Friday night at Fenway Park, midway through the latest in a string of unpredictable, epic-length concerts with which Pearl Jam has been regaling its American fans this year, frontman Eddie Vedder grabbed a moment to share some old Polaroid photos. Blown up on screens flanking the stage, the snaps mostly showed images of sweaty audience members at tiny nightclubs the band had played in its earliest years. Two, though, were old shots of Fenway Park — which, Vedder confided, he’d taken after climbing a fence to sneak into the park.
It was a meaningful gesture of solidarity from the durable Seattle band toward a city, Vedder said, that had embraced Pearl Jam from the start. And not the only one: During a show that stretched well past the three-hour mark, Pearl Jam dedicated “Faithfull” to David Ortiz and “Down” to Howard Zinn, and he brought out former Red Sox pitcher Bronson Arroyo to sing and play guitar on “Black.” A request from Vedder for a ukulele offered pretext for a Kevin Youkilis cameo. Even the veteran sportswriter Peter Gammons got an onstage bow.
Vedder’s only misstep all night, it seemed, was mentioning in passing his love for the Chicago Cubs, for which the Fenway audience let him have it. “You ought to be more nice to your fellow sufferers,” Vedder protested. Emerging later from a plunge into the audience, he suddenly sported a Red Sox cap, which he promised to wear “next time I’m at Wrigley.” His chance will come soon enough; after a Fenway repeat on Sunday night, Pearl Jam wraps up its current tour at Wrigley Field Aug. 20 and 22.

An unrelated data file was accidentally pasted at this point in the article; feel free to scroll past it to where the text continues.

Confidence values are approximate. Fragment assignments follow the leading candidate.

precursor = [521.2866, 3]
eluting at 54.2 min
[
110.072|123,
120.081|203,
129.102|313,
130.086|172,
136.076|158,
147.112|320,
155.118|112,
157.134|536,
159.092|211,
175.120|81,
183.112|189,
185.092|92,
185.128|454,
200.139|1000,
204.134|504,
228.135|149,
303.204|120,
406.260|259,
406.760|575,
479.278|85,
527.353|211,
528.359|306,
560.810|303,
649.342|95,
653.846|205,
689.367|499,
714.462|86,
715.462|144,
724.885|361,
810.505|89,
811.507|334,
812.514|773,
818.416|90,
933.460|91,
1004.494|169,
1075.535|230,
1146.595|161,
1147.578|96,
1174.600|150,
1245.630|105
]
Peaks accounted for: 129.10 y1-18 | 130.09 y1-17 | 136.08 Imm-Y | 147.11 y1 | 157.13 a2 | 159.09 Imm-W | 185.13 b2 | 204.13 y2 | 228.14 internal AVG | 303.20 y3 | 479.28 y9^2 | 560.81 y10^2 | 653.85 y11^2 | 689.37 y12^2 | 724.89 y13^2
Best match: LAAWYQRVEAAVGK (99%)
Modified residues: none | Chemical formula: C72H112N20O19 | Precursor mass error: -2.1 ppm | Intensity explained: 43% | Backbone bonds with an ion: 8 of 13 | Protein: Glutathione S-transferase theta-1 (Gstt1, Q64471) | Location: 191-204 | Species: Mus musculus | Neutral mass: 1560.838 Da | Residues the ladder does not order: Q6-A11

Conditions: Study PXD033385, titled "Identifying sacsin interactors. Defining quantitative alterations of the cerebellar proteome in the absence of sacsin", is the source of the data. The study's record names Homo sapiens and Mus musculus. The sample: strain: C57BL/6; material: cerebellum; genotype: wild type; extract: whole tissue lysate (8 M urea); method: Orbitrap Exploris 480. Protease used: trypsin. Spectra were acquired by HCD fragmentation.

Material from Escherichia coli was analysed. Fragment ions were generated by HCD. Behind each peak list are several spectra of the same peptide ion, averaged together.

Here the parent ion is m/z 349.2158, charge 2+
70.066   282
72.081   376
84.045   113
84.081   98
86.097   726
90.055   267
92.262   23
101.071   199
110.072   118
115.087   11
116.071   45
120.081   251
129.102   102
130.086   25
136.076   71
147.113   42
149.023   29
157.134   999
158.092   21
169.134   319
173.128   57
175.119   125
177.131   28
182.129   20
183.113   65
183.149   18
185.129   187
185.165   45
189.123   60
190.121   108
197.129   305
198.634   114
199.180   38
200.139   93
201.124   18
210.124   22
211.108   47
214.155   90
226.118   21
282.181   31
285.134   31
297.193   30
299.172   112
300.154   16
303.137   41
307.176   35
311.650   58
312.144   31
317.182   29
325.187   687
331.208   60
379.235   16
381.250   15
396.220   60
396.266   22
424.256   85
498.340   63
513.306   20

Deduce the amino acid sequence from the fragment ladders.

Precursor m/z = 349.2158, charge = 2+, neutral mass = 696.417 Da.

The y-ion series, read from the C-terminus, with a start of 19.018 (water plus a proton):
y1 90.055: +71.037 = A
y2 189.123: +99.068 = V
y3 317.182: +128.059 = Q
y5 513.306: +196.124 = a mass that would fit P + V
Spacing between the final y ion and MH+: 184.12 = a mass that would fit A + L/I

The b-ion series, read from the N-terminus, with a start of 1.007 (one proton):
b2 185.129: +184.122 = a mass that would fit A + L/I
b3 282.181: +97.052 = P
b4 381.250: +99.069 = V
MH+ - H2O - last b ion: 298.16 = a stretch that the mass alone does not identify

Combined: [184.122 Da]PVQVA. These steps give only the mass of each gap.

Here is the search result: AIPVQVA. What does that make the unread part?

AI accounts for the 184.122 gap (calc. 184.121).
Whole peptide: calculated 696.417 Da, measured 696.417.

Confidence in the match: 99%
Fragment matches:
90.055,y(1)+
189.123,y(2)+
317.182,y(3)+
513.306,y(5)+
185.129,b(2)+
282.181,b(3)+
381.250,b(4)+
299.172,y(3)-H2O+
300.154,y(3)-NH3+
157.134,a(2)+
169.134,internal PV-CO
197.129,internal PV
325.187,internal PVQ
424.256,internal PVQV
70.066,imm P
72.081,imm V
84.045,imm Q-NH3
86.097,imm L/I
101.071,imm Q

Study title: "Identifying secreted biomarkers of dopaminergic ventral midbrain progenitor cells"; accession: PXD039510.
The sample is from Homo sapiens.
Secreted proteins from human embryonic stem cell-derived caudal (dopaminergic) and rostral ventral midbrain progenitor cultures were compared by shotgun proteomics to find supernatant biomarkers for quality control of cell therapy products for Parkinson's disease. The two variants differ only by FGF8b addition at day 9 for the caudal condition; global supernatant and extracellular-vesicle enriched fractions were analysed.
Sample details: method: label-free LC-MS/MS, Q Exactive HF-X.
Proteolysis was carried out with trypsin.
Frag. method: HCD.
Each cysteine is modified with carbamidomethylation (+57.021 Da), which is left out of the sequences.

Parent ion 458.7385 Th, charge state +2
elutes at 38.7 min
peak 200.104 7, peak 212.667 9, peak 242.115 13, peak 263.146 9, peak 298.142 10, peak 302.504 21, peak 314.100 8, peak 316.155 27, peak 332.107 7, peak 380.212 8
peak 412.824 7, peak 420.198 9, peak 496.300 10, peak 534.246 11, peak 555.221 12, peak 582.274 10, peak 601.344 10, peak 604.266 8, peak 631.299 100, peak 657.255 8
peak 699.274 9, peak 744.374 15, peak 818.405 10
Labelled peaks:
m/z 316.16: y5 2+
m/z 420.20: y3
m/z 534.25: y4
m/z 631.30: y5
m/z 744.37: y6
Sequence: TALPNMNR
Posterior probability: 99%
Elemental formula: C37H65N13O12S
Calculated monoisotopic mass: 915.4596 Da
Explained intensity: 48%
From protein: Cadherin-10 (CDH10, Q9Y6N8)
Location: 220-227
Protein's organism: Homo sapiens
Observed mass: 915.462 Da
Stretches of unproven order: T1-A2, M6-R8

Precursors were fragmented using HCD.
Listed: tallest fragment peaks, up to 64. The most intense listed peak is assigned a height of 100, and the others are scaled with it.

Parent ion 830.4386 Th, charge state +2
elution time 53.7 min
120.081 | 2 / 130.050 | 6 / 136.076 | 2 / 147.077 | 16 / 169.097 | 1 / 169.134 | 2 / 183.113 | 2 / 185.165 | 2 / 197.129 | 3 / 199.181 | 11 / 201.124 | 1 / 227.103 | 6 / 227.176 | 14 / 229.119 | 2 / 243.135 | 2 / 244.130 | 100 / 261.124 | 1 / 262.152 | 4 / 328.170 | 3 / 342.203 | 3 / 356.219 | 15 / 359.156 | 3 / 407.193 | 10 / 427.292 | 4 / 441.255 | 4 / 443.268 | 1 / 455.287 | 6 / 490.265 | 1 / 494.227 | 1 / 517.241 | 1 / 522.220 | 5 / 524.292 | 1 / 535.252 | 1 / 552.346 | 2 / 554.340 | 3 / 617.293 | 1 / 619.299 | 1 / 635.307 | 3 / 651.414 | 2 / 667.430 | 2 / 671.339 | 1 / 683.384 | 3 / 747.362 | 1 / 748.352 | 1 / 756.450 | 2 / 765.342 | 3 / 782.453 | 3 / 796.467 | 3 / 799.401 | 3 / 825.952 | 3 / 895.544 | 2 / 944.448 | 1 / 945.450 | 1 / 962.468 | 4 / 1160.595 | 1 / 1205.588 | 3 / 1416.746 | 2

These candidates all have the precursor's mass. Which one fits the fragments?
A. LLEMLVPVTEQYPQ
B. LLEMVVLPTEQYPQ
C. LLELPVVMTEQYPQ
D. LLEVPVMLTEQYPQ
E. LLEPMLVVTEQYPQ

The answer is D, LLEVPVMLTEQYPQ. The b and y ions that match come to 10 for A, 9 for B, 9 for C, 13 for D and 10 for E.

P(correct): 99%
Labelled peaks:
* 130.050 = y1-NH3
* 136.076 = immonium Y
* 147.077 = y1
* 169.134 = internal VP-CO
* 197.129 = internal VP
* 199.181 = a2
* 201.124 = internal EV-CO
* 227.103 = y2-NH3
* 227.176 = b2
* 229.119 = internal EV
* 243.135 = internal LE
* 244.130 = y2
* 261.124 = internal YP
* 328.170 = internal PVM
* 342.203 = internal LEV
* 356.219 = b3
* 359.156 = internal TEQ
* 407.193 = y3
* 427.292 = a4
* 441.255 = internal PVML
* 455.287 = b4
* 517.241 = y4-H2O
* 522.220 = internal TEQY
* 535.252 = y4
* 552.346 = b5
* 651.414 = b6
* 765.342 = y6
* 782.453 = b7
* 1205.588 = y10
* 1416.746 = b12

Yes, there was music, too. A great deal of it, passionately dispatched and superbly paced, an oceanic surge of huge hits and deep cuts, sturdy originals and offbeat covers, folksy rumination and punk-fueled roil.
Around a consistently energized Vedder, the other Pearl Jam members — the guitarists Mike McCready and Stone Gossard, the bassist Jeff Ament, and the drummer Matt Cameron, joined by Boom Gaspar, a keyboardist more clearly seen than heard here — performed with comparative reserve. That’s not to suggest anything but total commitment: The players know their jobs and how to do them, the result being a near-ceaseless ebb and flow executed at an extraordinarily high level.
Like the Grateful Dead and their jam-band progeny, Pearl Jam seems to have a full career’s worth of music instantly accessible; like Bruce Springsteen and the E Street Band, Vedder & Co. know how to fashion a set that crests to exhilarating peaks, backs off, and then builds up again, and again. With a show so consistently fine that picking highlights seems pointless — which won’t keep me from citing the slow-burn start (“Release,” “Long Road,” “Elderly Woman Behind the Counter in a Small Town”); the fierce surge soon after (“Given to Fly,” “Mind Your Manners,” “Why Go”); a punchy one-two combo of Bob Dylan’s “Masters of War” and Little Steven’s “I Am a Patriot”; and the spot-on encore cover of Aerosmith’s “Draw the Line” — Pearl Jam demonstrated anew why it has earned a place among that elite company.
At Fenway Park, Aug. 5